Historical trends and other factors seem to place Republicans in a prime position to regain a majority on Capitol Hill after next year’s midterm elections.
Now, a top Democrat is reportedly warning that his party would likely lose its advantage in the House of Representatives if the elections were held today.
U.S. Rep. Sean Patrick Maloney (D-NY), who heads the Democratic Congressional Campaign Committee, issued the stark warning to Democrats at a closed-door lunch last week.
During that event, he presented allies with polling data that showed Democrats falling behind the GOP on a generic ballot in many battleground districts.
According to the survey he cited, just 42% of voters trust Democrats to handle the economy as the U.S. suffers from stubbornly high inflation. One attendee at the meeting called the news in Maloney’s briefing “dismal.”
Of course, the New York Democrat did his best to put a positive spin on the report, reassuring Democrats that they could avert disaster by recalibrating with a greater focus on President Joe Biden’s agenda.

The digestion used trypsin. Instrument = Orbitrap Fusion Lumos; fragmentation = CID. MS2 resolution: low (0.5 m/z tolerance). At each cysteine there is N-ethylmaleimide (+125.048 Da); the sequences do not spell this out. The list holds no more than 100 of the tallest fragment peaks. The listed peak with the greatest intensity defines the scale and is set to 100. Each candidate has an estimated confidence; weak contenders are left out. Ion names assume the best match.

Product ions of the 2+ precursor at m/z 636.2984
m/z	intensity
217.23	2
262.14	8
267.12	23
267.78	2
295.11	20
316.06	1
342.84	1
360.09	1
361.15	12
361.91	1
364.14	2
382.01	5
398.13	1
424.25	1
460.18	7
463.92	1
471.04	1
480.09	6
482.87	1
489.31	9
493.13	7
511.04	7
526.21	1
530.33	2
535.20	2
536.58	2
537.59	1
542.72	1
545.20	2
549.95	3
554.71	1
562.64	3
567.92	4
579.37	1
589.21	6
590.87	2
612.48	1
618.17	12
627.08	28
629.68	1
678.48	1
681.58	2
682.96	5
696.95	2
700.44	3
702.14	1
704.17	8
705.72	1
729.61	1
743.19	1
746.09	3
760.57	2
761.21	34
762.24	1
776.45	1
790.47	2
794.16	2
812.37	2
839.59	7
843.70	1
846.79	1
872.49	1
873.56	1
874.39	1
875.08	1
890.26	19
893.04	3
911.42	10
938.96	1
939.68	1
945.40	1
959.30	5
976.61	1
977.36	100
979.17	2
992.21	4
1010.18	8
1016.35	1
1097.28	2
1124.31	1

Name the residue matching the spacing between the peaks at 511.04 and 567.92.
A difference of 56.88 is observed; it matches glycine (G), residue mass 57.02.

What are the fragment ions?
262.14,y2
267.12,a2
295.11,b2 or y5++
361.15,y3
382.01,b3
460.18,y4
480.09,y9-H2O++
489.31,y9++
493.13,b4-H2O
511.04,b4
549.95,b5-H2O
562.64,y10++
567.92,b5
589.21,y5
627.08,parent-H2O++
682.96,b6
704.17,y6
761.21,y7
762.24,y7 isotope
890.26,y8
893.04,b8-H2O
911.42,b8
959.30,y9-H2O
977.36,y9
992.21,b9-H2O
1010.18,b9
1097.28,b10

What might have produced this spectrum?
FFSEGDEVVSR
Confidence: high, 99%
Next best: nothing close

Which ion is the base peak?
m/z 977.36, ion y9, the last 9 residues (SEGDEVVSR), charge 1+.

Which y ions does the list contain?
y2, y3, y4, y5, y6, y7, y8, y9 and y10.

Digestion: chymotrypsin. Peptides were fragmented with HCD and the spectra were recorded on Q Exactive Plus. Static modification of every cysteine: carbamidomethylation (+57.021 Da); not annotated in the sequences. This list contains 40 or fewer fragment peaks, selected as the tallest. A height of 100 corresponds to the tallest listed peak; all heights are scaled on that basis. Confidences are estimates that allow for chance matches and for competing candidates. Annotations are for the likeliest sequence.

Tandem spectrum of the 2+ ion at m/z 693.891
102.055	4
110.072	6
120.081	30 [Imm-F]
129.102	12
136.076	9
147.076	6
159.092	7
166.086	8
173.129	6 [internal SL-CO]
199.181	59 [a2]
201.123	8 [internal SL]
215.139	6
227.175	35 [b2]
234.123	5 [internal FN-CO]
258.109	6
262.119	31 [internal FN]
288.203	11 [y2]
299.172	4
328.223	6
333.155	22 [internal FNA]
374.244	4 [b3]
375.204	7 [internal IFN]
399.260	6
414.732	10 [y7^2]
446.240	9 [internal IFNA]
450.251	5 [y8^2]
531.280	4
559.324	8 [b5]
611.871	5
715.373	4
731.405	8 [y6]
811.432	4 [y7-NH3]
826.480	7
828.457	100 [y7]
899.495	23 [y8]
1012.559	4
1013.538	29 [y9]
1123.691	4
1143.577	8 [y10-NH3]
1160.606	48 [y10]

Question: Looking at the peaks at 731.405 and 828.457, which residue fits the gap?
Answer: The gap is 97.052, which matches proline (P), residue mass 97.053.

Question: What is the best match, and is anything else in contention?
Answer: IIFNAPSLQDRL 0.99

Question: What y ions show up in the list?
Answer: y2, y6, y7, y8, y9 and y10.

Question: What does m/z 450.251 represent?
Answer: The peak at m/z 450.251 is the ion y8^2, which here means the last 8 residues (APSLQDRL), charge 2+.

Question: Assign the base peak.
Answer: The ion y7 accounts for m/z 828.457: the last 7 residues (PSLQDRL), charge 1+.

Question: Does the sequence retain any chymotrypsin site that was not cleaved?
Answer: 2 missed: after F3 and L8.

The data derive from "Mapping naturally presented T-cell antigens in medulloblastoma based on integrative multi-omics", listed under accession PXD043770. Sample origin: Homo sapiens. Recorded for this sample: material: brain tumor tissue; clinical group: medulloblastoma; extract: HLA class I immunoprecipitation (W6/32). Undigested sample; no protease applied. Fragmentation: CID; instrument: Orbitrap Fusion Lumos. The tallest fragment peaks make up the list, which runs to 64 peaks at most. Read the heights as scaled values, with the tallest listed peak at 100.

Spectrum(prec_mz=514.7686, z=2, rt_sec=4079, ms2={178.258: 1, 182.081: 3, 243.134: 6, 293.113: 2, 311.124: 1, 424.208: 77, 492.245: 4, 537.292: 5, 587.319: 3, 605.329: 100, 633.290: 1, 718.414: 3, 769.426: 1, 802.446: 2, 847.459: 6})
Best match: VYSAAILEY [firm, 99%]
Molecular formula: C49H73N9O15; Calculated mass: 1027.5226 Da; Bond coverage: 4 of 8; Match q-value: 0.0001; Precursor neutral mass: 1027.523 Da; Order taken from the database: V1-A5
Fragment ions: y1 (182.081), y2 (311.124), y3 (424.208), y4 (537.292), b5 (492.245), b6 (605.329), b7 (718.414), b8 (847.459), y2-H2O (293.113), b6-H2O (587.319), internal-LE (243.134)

Focus groups have found, however, that despite giving him high marks, Biden voters are largely unsure about what the president has actually accomplished thus far in his term.
For her part, U.S. Rep. Debbie Dingell (D-MI) insists that Biden’s successful economic policies are “not breaking through” to resonate with many American voters.
Not everyone is shaken by the dire warnings, as DCCC Executive Director Tim Persico explained in his statement on the matter.
“We are not afraid of this data,” he asserted, adding that his party is “not trying to hide” from policies that are “incredibly popular” across the nation.
Decreasing public approval for the Biden administration’s approach to the border, crime, and even COVID-19 appear to challenge that narrative, though. Furthermore, Vice President Kamala Harris is widely unpopular, leading the White House to carefully consider where it will send her on the campaign trail.
Considering the tendency for the party in control of the White House to lose seats in midterm races, history is also no on the Democratic Party’s side. With elections still more than a year away, it remains to be seen what the nation will look like when voters head to the polls.